When my kids were small, there was no such thing as an iPad or smart phone. So, I couldn't be faulted for ignoring them in favor of these gadgets.
Today, there seems to be plenty of fault to go around. NPR had a story this morning about research that shows that too many parents of younger children are dithering with devices when they should be interacting, playing, listening. The kids, naturally, feel unwanted, and they act up.
Ok, but here's the thing: I worked too many hours and I read too many books and I took too many classes when my children were small. They turned out all right, but I still feel guilty about it.
In the last decade the number of public-access computers in U.S. libraries has doubled.
That's significant because library computers are generally used by people who don't have one at home and/or can't use one at work. Without library computers, they would have no options, and they would be the equivalent of readers who had no access to books.
But, news reports surfaced today saying that while libraries have increased the number of computers, they have not gotten the band width needed to really work on the Internet.
That surprises me. I guess the issue is money, but no library can afford to shortchange patrons on band width these days.
Here at the Wimberley Village Library, Time Warner Cable just upgraded our Internet service speed, so our access is pretty darn fast.
Since it's National Library Week, we're asking visiting patrons to write down on a huge sheet of butcher paper what they love about our library.
One woman just came in and said, in response, "Oh, there are so many things!"
And that's true.
At the top of my list as a patron, and not as a staff member, would have to be inter-library loan or ILL.
I think it's wonderful that I have free access to books and periodicals that are on the shelves and racks at this library, and it's doubly wonderful that I have access to the collections of hundreds of other libraries.
For example, I am doing some genealogical research on my family in Hopkins County, Texas, during Reconstruction. We don't have anything about Hopkins County. But, I've been able to use ILL to find out all kinds of interesting things.
And that's not because I did anything special or complicated. I just filled out a form at the circulation desk, and a volunteer by the name of Gerin Hood spent a whole lot of time finding the books and pamphlets for me.
She'll do the same thing for you.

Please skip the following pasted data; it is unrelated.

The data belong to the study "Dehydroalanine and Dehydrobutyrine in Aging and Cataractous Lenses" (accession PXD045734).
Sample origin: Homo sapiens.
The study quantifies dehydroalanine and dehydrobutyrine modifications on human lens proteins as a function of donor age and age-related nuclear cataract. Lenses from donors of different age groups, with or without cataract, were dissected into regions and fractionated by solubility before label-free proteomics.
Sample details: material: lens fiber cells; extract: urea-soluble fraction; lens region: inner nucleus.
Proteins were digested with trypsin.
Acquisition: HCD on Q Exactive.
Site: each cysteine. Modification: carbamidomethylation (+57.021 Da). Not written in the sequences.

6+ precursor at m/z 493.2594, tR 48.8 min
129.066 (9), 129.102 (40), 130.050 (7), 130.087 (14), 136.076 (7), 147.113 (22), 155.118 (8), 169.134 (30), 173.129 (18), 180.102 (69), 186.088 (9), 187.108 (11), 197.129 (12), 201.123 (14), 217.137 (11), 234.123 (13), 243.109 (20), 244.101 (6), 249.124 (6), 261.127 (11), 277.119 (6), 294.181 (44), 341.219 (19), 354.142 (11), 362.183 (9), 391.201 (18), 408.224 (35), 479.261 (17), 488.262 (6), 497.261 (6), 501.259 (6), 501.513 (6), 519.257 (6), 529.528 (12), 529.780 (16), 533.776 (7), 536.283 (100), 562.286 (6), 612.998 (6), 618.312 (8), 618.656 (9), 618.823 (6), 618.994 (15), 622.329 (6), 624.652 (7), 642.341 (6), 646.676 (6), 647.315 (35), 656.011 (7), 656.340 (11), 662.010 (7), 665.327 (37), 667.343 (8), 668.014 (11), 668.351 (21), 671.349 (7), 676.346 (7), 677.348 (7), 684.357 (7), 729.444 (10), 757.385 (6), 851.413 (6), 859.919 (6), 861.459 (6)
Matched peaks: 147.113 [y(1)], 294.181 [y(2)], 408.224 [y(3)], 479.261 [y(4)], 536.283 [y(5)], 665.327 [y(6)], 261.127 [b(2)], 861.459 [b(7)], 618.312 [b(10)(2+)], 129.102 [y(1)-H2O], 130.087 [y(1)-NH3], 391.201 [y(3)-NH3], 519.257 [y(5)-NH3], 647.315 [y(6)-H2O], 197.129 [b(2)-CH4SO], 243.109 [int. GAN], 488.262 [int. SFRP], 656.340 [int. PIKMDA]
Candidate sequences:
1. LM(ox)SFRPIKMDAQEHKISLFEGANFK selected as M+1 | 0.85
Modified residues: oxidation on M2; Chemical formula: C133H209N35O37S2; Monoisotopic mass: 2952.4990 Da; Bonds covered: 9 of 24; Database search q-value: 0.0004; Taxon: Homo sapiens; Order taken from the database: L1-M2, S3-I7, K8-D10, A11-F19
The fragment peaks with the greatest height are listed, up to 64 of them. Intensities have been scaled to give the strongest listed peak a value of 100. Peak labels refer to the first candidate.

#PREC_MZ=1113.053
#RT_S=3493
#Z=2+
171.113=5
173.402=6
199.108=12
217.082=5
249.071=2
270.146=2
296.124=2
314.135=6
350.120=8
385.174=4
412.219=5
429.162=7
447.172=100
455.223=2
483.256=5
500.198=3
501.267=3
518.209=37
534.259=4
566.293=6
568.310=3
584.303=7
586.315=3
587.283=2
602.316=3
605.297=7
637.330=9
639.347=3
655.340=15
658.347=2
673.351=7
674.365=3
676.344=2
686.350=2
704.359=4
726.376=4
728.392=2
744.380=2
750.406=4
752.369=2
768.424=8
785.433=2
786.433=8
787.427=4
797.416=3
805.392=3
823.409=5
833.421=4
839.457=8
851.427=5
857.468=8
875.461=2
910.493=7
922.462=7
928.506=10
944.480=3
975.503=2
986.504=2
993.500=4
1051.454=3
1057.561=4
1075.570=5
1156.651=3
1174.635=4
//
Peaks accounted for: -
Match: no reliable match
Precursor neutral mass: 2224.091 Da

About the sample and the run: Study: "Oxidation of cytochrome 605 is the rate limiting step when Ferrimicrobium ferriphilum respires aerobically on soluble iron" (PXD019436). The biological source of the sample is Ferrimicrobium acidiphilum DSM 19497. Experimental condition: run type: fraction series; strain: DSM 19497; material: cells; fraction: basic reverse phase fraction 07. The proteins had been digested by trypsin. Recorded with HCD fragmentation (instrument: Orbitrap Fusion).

Nobody's asked the question, but the answer is that, yes, our online catalog system is more secure than ever.
You've probably heard of the Heartbleed Open SSL bug, the glitch in "secure" Internet sites that meant they were eminently hackable.
Biblionix, the company that built and maintains our computer system, let us know today that as soon as they heard about the Heartbleed problem, they jumped on a fix. That fix means that you can set your own password when you log into our catalog system. Or you can continue to use your card number and phone numer. It's up to you.
Not that anyone would want to hack a library's system. I mean, what would they want to find out?
I'm dubious about a lot that passes for real research these days.
I see too many reports about studies done badly to keep from being a confirmed skeptic.
But, this one is true. I know because it describes me.
The Washington Post published a report on studies done by Maryanne Wolfe, a Tufts University cognitife neuroscientist. She was startled to watch her reading habits change the more she went online. One night she sat down to read Herman Hesse's "The Glass Bead Game."
"I'm not kidding: I couldln't do it," she said. "It was torure to get through the first page. I couldn't force myself to slow down so that I wasn't skimming, picking out key words, organizing my eye movements to generate the most information at the highest speed. I was so disgusted with myself."
I am getting that way.
I'm very impatient these days when I read The New York Times on Sundays. It's almost painful to look at a page full of type and try to dive into it. Instead of diving in, I'm like a rock skittering across the surface.
This problem will be widespread, if not already, and may doom books and long-form journalism before anything else does.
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